Exhibition Review in East City Art by Dr. Claudia Rousseau

East City Art Reviews—Kyujin Lee and Jacqui Crocetta Looking In, Looking Out at Adah Rose Gallery | East City Art
Adah Rose Gallery has two small exhibition spaces making it possible to have two solo shows at the same time.  Yet, the proximity of each suggests some connection between the two, as is the case with the current installation under the title Looking In, Looking Out.  The first part would apply to the new series of paintings by Korean American artist Kyujin Lee, the second to that of Jacqui Crocetta.  Among the things that connect the two is the color blue which in different tones dominates both.  But as the title implies, Lee is painting images that emerge from her use of figures that come from deep in her psyche, while Crocetta aims to replicate her experience of looking at nature in a profoundly concentrated “way of seeing” in her work.[1]

Kyujin Lee, Take Wing, ink, acrylic on canvas, 12” x 12”, 2022.  Photo courtesy of the artist.
Lee has described her method which, she says, is based in the Surrealist approach of automatism.  In a process reminiscent of that used by Surrealist André Masson, Lee begins by broadly staining her canvas with a diluted blue water-based acrylic.  Contemplating the marks in the stained areas, she allows them to stimulate the “appearance” of psychic “characters” that stand for and express the artist’s deep psychological struggles, her “inadequate sense of self,” as well as the long term pain of her childhood trauma. [2]  In a way that echoes similar figures representing archetypes Jungian psychology, all but two of the characters come from childhood memories of them. Pinocchio and the Little Mermaid were the first to appear, followed by a naked figure of uncertain gender and a large hand that is either a translucent blue or white gloved.  Finally, in 2020, a new image, a free-spirited Little Red Riding Hood, joined the cast.  In the paintings now on view, there is a mix of these actors, representing situations that evoke a sense of myth.  In a sense, they are mythic in that they convey a narrative that expresses the artist’s emotional journey and her ability to continue to move forward through her life.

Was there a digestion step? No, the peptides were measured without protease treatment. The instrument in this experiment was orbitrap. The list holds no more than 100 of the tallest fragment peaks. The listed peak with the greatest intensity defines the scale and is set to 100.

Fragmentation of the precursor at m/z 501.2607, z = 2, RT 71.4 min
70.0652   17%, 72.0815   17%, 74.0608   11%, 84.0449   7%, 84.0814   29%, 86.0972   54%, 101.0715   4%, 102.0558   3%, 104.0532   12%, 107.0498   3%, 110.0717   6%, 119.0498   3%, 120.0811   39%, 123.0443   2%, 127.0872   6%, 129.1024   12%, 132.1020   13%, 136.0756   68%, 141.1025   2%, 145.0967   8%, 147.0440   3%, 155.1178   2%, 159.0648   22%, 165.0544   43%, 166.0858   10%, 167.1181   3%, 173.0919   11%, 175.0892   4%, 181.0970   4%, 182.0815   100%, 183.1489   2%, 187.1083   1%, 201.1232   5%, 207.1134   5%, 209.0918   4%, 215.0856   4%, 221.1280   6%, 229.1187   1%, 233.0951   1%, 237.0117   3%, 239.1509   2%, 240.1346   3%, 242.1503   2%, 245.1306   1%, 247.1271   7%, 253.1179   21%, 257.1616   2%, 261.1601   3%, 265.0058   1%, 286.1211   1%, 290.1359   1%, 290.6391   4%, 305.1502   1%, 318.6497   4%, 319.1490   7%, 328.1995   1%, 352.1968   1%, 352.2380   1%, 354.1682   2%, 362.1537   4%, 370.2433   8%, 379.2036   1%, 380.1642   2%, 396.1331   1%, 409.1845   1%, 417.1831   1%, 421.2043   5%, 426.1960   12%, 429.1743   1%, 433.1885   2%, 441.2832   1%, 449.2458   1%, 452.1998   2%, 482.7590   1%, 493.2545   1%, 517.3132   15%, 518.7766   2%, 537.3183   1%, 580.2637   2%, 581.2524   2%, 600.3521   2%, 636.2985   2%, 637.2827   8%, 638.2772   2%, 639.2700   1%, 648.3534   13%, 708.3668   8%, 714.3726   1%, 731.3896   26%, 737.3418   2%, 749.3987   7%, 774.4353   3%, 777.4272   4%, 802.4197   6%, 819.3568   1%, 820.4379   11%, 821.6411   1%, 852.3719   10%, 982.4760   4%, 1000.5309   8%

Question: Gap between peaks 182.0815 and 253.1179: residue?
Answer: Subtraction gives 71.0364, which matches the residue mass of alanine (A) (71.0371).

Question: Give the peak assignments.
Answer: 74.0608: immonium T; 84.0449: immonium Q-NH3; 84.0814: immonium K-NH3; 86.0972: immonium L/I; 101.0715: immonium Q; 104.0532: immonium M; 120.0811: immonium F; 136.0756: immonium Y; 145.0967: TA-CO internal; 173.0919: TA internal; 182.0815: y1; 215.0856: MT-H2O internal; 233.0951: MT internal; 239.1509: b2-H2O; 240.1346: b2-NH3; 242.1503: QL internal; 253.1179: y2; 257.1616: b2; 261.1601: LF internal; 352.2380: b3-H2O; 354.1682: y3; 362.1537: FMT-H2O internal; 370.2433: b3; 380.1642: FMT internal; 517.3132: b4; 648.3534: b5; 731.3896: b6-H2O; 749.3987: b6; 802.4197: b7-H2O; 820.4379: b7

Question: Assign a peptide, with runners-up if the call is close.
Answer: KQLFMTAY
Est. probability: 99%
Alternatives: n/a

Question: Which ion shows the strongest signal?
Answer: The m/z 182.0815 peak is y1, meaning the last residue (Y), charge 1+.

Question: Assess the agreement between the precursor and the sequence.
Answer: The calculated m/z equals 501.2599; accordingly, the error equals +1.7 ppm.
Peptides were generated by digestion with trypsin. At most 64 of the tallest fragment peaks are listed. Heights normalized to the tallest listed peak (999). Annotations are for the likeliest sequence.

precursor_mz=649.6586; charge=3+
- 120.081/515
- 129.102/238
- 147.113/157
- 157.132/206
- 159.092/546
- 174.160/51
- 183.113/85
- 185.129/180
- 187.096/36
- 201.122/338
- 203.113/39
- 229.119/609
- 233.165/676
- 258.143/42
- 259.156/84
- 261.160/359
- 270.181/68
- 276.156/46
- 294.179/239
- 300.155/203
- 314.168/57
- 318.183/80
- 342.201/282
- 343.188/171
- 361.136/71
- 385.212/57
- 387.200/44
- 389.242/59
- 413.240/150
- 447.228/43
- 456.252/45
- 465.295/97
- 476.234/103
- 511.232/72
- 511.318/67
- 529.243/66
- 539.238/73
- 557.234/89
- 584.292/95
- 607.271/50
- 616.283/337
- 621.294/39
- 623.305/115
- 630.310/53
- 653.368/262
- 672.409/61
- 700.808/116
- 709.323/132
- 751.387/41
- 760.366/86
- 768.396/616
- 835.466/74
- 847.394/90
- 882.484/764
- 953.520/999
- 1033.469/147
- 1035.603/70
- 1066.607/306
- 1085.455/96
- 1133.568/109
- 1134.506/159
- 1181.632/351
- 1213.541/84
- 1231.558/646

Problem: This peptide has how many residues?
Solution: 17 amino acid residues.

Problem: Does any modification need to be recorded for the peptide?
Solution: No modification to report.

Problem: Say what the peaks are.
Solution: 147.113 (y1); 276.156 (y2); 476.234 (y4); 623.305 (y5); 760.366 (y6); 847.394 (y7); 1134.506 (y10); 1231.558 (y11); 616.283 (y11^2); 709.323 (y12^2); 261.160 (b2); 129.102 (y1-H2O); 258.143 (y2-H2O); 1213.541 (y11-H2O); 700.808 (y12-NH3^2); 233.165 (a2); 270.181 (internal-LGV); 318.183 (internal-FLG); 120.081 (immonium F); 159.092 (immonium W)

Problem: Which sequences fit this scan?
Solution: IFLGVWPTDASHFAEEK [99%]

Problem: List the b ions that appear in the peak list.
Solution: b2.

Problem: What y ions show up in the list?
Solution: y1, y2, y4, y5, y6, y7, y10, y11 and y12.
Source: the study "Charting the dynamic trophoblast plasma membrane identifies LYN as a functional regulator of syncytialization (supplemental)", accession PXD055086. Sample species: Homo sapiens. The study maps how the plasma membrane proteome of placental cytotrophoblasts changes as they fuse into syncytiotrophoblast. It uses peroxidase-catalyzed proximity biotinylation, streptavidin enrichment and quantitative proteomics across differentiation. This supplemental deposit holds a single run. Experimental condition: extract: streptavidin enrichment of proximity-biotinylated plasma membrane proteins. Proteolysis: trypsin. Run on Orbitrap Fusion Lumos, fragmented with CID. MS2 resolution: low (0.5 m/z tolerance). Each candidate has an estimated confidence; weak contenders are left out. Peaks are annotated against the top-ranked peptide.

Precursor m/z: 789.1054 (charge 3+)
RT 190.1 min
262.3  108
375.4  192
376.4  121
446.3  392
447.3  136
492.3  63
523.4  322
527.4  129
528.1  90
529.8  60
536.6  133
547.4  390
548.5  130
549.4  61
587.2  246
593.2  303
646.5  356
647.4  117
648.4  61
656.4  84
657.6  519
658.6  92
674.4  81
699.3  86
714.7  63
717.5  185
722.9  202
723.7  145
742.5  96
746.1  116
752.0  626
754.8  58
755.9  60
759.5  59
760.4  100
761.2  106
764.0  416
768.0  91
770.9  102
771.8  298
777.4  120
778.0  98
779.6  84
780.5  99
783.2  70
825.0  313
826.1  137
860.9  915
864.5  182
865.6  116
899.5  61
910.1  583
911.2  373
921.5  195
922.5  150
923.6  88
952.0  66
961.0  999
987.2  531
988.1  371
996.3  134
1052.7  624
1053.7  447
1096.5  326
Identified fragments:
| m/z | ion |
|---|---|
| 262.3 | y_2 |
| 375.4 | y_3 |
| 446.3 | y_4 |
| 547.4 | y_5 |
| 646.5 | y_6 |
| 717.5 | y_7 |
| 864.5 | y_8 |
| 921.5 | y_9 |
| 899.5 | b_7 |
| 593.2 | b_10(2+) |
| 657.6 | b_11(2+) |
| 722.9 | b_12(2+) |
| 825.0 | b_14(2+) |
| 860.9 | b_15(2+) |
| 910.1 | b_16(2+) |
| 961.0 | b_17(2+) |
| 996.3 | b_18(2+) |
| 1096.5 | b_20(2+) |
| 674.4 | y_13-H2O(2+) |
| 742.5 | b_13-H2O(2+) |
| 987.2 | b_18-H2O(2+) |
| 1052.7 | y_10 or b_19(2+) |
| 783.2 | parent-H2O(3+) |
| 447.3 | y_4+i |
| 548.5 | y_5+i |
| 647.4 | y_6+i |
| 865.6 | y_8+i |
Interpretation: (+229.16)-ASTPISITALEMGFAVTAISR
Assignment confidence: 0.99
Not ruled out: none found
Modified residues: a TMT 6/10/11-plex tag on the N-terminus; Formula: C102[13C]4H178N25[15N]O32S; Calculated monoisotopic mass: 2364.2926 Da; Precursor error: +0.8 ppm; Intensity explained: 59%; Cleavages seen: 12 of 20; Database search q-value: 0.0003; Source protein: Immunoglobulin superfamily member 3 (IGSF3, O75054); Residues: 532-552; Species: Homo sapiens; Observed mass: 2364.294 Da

Kyujin Lee, Callow Fellow, ink, acrylic, tissue paper on canvas, 30”x 21”, 2022.  Photo courtesy of the artist.
Yet Lee’s paintings are neither morose nor redolent of PTSD.  They are visually and emotionally compelling. Each almost seems like scenes from a children’s storybook, with a dreamy aspect that is hard to pin down.  Viewers may feel that they should remember where they’ve read or seen them before.  But these episodes won’t be recalled because they never were in any of the tales they evoke.  The only exception, perhaps, is the large cloud-like hand (or hands) which, like the Hand of God in popular religious art, represents for Lee, an “unknown force, a higher power that indirectly influences the outcome of the drama” in the scene.
This last image, the hand, is particularly interesting in that it has a long art historical tradition beginning in the early Medieval period. Usually signifying divine protection, it often represents the participation of the divine in human affairs, or the unfolding of prophesied events.  The Hand holding a person or a child is a motif in many more recent examples including a famous sculpture by Auguste Rodin,[3] or a contemporary work by Lorenzo Quinn which depends on the traditional meaning of this imagery.

Lorenzo Quinn, Hand of God, patinated bronze, 2016-17.  Photo Steve Wilson, Wikimedia Commons.

In her Shelter in Place Lee takes a different approach to this, one that both is more topical and more personal.  The human figure, which Lee writes “embodies an ideal form of myself” is hidden under a marble chair held there by the Hand that also protects the Little Mermaid.  Little Red Riding Hood slides off the corner edge of the chair, perhaps to join the other figures?  I could go on, but the quizzical nature of these works should already be evident.

Kyujin Lee, Shelter in Place, ink, acrylic, tissue paper on canvas, 11” x 9”, 2022.  Photo courtesy of the artist.
Jacqui Crocetta’s solo presents new paintings that continue to reference the artist’s profound commitment to expressing a heightened awareness of the interconnectedness of all life on this planet through her work.  Without being preachy, Crocetta’s concern for the environment and for the human suffering that ensues from inaction, destruction and exploitation are also implicit.

Jacqui Crocetta, Casting Spells, acrylic on polyester film, 12” x 12”, 2022.  Photo courtesy of the artist.
Crocetta’s paintings give us far more than clichéd climate change propaganda.  These are works that stimulate the imagination to contemplate the fragile beauty of nature.  The artist is particularly fascinated by the liminal places along the coast where the ocean meets the land between high and low tides.  These intertidal areas, where tidepools are found, teem with “resilient forms of sea life” and geological formations.  While not representing them in a realistic sense, Crocetta conjures them through color and form, and the remarkable sense of movement that her technique affords.

Jacqui Crocetta, Intertidal, acrylic on polyester film, 38” x 23”, 2022.  Photo courtesy of the artist.